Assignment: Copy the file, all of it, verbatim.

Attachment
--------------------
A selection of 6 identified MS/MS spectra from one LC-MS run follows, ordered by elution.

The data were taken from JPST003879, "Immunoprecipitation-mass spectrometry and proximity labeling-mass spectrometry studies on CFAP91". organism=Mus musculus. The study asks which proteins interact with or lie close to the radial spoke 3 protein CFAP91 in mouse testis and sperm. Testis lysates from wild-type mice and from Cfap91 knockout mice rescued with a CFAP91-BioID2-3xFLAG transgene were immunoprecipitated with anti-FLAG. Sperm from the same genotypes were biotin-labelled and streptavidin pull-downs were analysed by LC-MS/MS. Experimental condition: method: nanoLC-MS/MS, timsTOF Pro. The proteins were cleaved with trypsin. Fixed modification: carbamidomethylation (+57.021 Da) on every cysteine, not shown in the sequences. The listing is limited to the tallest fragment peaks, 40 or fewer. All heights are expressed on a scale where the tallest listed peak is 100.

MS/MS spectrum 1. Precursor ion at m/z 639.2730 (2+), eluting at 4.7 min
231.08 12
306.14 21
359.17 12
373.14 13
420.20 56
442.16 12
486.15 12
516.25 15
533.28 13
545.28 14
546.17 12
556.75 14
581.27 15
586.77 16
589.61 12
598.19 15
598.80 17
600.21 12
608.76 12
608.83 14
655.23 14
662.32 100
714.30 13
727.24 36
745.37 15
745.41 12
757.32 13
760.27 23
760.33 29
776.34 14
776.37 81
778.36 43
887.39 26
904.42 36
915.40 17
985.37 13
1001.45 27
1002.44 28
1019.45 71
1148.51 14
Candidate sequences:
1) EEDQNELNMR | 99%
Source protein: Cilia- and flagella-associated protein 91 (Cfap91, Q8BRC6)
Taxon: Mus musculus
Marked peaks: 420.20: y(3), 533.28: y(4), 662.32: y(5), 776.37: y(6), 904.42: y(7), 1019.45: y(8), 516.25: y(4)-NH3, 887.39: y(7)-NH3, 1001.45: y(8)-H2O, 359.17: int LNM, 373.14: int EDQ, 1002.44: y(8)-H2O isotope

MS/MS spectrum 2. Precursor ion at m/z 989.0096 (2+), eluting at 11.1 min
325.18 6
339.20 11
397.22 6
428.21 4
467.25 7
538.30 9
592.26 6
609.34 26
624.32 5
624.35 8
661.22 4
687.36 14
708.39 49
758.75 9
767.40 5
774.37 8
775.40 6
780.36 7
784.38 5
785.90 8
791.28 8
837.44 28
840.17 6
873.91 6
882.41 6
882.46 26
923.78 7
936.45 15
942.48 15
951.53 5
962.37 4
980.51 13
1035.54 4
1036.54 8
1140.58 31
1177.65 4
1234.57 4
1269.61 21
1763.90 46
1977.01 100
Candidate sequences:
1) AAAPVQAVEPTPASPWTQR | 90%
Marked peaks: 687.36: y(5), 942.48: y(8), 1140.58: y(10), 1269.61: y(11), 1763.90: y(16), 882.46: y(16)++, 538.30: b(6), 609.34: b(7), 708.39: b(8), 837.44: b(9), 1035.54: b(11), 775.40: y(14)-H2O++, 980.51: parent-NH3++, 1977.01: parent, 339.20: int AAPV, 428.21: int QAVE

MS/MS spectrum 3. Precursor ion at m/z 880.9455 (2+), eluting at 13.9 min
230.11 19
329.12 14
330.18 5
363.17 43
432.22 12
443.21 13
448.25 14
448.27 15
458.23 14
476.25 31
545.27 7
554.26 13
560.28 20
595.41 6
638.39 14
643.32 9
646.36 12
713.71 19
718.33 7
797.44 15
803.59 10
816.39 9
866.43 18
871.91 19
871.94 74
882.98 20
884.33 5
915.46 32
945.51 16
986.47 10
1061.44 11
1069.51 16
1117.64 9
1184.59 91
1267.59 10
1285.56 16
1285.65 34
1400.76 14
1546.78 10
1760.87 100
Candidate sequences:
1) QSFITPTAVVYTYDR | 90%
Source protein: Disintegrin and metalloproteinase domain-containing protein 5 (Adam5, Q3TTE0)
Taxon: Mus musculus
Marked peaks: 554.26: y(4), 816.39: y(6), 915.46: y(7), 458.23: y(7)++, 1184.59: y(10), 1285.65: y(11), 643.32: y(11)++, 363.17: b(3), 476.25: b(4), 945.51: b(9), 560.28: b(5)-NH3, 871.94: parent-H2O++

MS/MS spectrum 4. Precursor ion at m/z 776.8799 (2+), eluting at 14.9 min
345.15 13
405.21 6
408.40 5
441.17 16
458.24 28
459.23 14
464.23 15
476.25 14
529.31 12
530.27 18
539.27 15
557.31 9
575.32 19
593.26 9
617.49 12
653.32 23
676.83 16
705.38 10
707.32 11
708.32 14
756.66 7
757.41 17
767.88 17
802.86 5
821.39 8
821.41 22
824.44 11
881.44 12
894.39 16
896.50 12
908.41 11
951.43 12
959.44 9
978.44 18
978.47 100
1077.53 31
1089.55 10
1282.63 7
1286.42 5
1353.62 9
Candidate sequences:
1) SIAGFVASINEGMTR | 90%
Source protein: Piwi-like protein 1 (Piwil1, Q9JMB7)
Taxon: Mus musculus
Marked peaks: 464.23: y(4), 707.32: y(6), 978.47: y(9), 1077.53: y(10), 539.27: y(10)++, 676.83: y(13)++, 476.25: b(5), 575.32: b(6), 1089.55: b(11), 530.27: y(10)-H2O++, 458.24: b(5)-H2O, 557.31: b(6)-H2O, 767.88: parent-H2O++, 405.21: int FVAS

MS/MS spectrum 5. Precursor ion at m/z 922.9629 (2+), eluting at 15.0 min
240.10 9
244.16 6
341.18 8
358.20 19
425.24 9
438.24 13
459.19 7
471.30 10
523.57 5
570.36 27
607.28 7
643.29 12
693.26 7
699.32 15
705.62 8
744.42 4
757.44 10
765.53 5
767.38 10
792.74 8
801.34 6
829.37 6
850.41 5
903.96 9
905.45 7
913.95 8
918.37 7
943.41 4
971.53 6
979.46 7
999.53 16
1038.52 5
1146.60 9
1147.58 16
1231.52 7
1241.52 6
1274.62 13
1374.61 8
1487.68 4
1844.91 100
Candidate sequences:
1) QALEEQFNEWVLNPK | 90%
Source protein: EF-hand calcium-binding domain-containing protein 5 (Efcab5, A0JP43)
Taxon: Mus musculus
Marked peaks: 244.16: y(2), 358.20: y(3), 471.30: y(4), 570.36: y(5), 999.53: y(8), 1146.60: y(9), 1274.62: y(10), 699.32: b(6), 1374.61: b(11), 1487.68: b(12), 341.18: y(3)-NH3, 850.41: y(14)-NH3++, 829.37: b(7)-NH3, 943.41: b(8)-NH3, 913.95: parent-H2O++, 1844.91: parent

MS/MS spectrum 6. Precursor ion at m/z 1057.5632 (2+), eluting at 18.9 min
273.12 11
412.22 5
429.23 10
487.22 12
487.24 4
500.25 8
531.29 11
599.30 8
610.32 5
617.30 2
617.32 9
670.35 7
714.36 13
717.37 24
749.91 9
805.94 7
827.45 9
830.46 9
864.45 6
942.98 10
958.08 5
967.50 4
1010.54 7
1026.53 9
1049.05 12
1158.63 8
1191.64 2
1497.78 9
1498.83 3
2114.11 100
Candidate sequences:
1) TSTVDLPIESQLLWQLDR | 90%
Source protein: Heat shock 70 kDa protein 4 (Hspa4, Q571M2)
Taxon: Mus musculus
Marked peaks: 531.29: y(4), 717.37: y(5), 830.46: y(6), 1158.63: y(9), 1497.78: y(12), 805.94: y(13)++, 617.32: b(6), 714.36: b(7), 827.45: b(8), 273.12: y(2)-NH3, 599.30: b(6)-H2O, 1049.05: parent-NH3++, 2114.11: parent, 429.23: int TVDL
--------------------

A selection of 6 identified MS/MS spectra from one LC-MS run follows, ordered by elution.

The data were taken from JPST003879, "Immunoprecipitation-mass spectrometry and proximity labeling-mass spectrometry studies on CFAP91". organism=Mus musculus. The study asks which proteins interact with or lie close to the radial spoke 3 protein CFAP91 in mouse testis and sperm. Testis lysates from wild-type mice and from Cfap91 knockout mice rescued with a CFAP91-BioID2-3xFLAG transgene were immunoprecipitated with anti-FLAG. Sperm from the same genotypes were biotin-labelled and streptavidin pull-downs were analysed by LC-MS/MS. Experimental condition: method: nanoLC-MS/MS, timsTOF Pro. The proteins were cleaved with trypsin. Fixed modification: carbamidomethylation (+57.021 Da) on every cysteine, not shown in the sequences. The listing is limited to the tallest fragment peaks, 40 or fewer. All heights are expressed on a scale where the tallest listed peak is 100.

MS/MS spectrum 1. Precursor ion at m/z 639.2730 (2+), eluting at 4.7 min
231.08 12
306.14 21
359.17 12
373.14 13
420.20 56
442.16 12
486.15 12
516.25 15
533.28 13
545.28 14
546.17 12
556.75 14
581.27 15
586.77 16
589.61 12
598.19 15
598.80 17
600.21 12
608.76 12
608.83 14
655.23 14
662.32 100
714.30 13
727.24 36
745.37 15
745.41 12
757.32 13
760.27 23
760.33 29
776.34 14
776.37 81
778.36 43
887.39 26
904.42 36
915.40 17
985.37 13
1001.45 27
1002.44 28
1019.45 71
1148.51 14
Candidate sequences:
1) EEDQNELNMR | 99%
Source protein: Cilia- and flagella-associated protein 91 (Cfap91, Q8BRC6)
Taxon: Mus musculus
Marked peaks: 420.20: y(3), 533.28: y(4), 662.32: y(5), 776.37: y(6), 904.42: y(7), 1019.45: y(8), 516.25: y(4)-NH3, 887.39: y(7)-NH3, 1001.45: y(8)-H2O, 359.17: int LNM, 373.14: int EDQ, 1002.44: y(8)-H2O isotope

MS/MS spectrum 2. Precursor ion at m/z 989.0096 (2+), eluting at 11.1 min
325.18 6
339.20 11
397.22 6
428.21 4
467.25 7
538.30 9
592.26 6
609.34 26
624.32 5
624.35 8
661.22 4
687.36 14
708.39 49
758.75 9
767.40 5
774.37 8
775.40 6
780.36 7
784.38 5
785.90 8
791.28 8
837.44 28
840.17 6
873.91 6
882.41 6
882.46 26
923.78 7
936.45 15
942.48 15
951.53 5
962.37 4
980.51 13
1035.54 4
1036.54 8
1140.58 31
1177.65 4
1234.57 4
1269.61 21
1763.90 46
1977.01 100
Candidate sequences:
1) AAAPVQAVEPTPASPWTQR | 90%
Marked peaks: 687.36: y(5), 942.48: y(8), 1140.58: y(10), 1269.61: y(11), 1763.90: y(16), 882.46: y(16)++, 538.30: b(6), 609.34: b(7), 708.39: b(8), 837.44: b(9), 1035.54: b(11), 775.40: y(14)-H2O++, 980.51: parent-NH3++, 1977.01: parent, 339.20: int AAPV, 428.21: int QAVE

MS/MS spectrum 3. Precursor ion at m/z 880.9455 (2+), eluting at 13.9 min
230.11 19
329.12 14
330.18 5
363.17 43
432.22 12
443.21 13
448.25 14
448.27 15
458.23 14
476.25 31
545.27 7
554.26 13
560.28 20
595.41 6
638.39 14
643.32 9
646.36 12
713.71 19
718.33 7
797.44 15
803.59 10
816.39 9
866.43 18
871.91 19
871.94 74
882.98 20
884.33 5
915.46 32
945.51 16
986.47 10
1061.44 11
1069.51 16
1117.64 9
1184.59 91
1267.59 10
1285.56 16
1285.65 34
1400.76 14
1546.78 10
1760.87 100
Candidate sequences:
1) QSFITPTAVVYTYDR | 90%
Source protein: Disintegrin and metalloproteinase domain-containing protein 5 (Adam5, Q3TTE0)
Taxon: Mus musculus
Marked peaks: 554.26: y(4), 816.39: y(6), 915.46: y(7), 458.23: y(7)++, 1184.59: y(10), 1285.65: y(11), 643.32: y(11)++, 363.17: b(3), 476.25: b(4), 945.51: b(9), 560.28: b(5)-NH3, 871.94: parent-H2O++

MS/MS spectrum 4. Precursor ion at m/z 776.8799 (2+), eluting at 14.9 min
345.15 13
405.21 6
408.40 5
441.17 16
458.24 28
459.23 14
464.23 15
476.25 14
529.31 12
530.27 18
539.27 15
557.31 9
575.32 19
593.26 9
617.49 12
653.32 23
676.83 16
705.38 10
707.32 11
708.32 14
756.66 7
757.41 17
767.88 17
802.86 5
821.39 8
821.41 22
824.44 11
881.44 12
894.39 16
896.50 12
908.41 11
951.43 12
959.44 9
978.44 18
978.47 100
1077.53 31
1089.55 10
1282.63 7
1286.42 5
1353.62 9
Candidate sequences:
1) SIAGFVASINEGMTR | 90%
Source protein: Piwi-like protein 1 (Piwil1, Q9JMB7)
Taxon: Mus musculus
Marked peaks: 464.23: y(4), 707.32: y(6), 978.47: y(9), 1077.53: y(10), 539.27: y(10)++, 676.83: y(13)++, 476.25: b(5), 575.32: b(6), 1089.55: b(11), 530.27: y(10)-H2O++, 458.24: b(5)-H2O, 557.31: b(6)-H2O, 767.88: parent-H2O++, 405.21: int FVAS

MS/MS spectrum 5. Precursor ion at m/z 922.9629 (2+), eluting at 15.0 min
240.10 9
244.16 6
341.18 8
358.20 19
425.24 9
438.24 13
459.19 7
471.30 10
523.57 5
570.36 27
607.28 7
643.29 12
693.26 7
699.32 15
705.62 8
744.42 4
757.44 10
765.53 5
767.38 10
792.74 8
801.34 6
829.37 6
850.41 5
903.96 9
905.45 7
913.95 8
918.37 7
943.41 4
971.53 6
979.46 7
999.53 16
1038.52 5
1146.60 9
1147.58 16
1231.52 7
1241.52 6
1274.62 13
1374.61 8
1487.68 4
1844.91 100
Candidate sequences:
1) QALEEQFNEWVLNPK | 90%
Source protein: EF-hand calcium-binding domain-containing protein 5 (Efcab5, A0JP43)
Taxon: Mus musculus
Marked peaks: 244.16: y(2), 358.20: y(3), 471.30: y(4), 570.36: y(5), 999.53: y(8), 1146.60: y(9), 1274.62: y(10), 699.32: b(6), 1374.61: b(11), 1487.68: b(12), 341.18: y(3)-NH3, 850.41: y(14)-NH3++, 829.37: b(7)-NH3, 943.41: b(8)-NH3, 913.95: parent-H2O++, 1844.91: parent

MS/MS spectrum 6. Precursor ion at m/z 1057.5632 (2+), eluting at 18.9 min
273.12 11
412.22 5
429.23 10
487.22 12
487.24 4
500.25 8
531.29 11
599.30 8
610.32 5
617.30 2
617.32 9
670.35 7
714.36 13
717.37 24
749.91 9
805.94 7
827.45 9
830.46 9
864.45 6
942.98 10
958.08 5
967.50 4
1010.54 7
1026.53 9
1049.05 12
1158.63 8
1191.64 2
1497.78 9
1498.83 3
2114.11 100
Candidate sequences:
1) TSTVDLPIESQLLWQLDR | 90%
Source protein: Heat shock 70 kDa protein 4 (Hspa4, Q571M2)
Taxon: Mus musculus
Marked peaks: 531.29: y(4), 717.37: y(5), 830.46: y(6), 1158.63: y(9), 1497.78: y(12), 805.94: y(13)++, 617.32: b(6), 714.36: b(7), 827.45: b(8), 273.12: y(2)-NH3, 599.30: b(6)-H2O, 1049.05: parent-NH3++, 2114.11: parent, 429.23: int TVDL